(The spoken version shall take precedence)
Ladies and gentlemen
It is my great pleasure to be with you at the United Nations on the eve of the Summit for the adoption of the next set of global goals. And it touches me that one of the new goals calls for what we at the World Childhood Foundation have been pursuing for more than 15 years. I am referring to Goal 16.2: "End abuse, exploitation, trafficking and all forms of violence against children".
I am hopeful that the new agenda: “Transforming Our World: The 2030 Agenda for Sustainable Development” will help us give every child a chance to reach its full potential.
Recognizing the importance of the inter-linkages and integrated nature of the new Sustainable Development Goals, you – the leaders of governments, the UN system, civil society, the private sector and academia – will play a critical role in ensuring that this new global framework can benefit all children. Therefore, I see today’s meeting as an opportunity to highlight not merely what we might do, or what we ought to do, but what we can do; what solutions we do have and how we can best scale them up to address the challenges that seem so overwhelming to the average citizen.
I know this challenge can be met just as the goal of reducing poverty is being successfully addressed when, only two decades ago, no one thought it possible. I know this because my family and I have been deeply engaged in children’s rights for more than two decades in Sweden and internationally.
Most recently, I was pleased to participate in a remarkable conference organized at the Vatican by the Pontifical Academy of Social Sciences and the Swedish Embassy to the Holy See. The topic was child trafficking! This extraordinary event was an embodiment of the personal commitment of Pope Francis. You can imagine my feelings in meeting this remarkable man to discuss our mutual commitment to the world’s millions of children whose childhood is being robbed of them.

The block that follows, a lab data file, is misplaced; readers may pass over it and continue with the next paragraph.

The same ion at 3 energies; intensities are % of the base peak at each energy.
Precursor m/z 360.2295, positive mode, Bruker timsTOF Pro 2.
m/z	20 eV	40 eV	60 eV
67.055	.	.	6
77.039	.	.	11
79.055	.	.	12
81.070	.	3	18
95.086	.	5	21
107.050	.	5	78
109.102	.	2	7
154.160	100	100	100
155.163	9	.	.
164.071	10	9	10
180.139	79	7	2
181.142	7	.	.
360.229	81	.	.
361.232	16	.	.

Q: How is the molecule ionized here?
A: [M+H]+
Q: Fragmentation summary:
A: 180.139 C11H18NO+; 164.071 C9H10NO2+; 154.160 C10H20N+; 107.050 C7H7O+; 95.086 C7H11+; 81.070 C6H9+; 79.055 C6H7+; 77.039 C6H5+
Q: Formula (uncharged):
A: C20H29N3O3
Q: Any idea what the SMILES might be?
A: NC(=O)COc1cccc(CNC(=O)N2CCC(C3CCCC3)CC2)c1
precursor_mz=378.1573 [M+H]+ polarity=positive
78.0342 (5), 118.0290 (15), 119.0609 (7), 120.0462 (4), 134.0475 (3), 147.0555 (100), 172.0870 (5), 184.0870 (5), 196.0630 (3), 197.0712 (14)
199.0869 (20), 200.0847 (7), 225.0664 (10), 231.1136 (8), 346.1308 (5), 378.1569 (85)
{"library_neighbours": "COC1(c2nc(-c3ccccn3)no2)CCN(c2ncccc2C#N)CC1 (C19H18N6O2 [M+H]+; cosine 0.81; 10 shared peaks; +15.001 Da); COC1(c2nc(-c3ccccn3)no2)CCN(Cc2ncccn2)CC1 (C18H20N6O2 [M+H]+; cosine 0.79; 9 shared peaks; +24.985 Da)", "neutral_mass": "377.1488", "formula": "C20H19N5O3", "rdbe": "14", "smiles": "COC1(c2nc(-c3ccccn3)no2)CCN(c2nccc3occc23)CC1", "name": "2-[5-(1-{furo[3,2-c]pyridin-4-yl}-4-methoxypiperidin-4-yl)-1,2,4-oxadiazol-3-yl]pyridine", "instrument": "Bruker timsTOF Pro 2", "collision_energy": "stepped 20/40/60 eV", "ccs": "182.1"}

For me, it all began in 1994, when I together with WHO established Mentor Foundation, an NGO that, today, operates in 8 countries with projects implemented in over 60 countries. Mentor’s key programs focus on bringing a caring adult, a mentor, into young people’s lives.
The world has changed. Today we witness a horrific period of wars, terrorism, unstoppable drug cartels, the creation of new synthetic drugs, and misuse of the wonders of the Internet. All these threats create a potential for abusing our children. So why did I inaugurate Mentor Foundation? It was my belief that there was a role for an organization to help young people to navigate for a positive future in challenging times to become healthy and active members of the global community with the opportunity to fulfil their potential.
Over two decades, we have built up experience from prevention programs in many countries, and we have benefitted from sharing experiences and best practices with experts internationally. International collaboration is fundamental to combatting this challenging situation. Our work is as important today as it was 20 years ago.
In 1996, Stockholm hosted the First World Congress Against Commercial Sexual Exploitation of Children. I was there and will never forget one of the speakers, a young girl who had survived sexual trafficking. Her story haunted me for years, especially because I knew that she was just one child among millions of children who are sexually abused.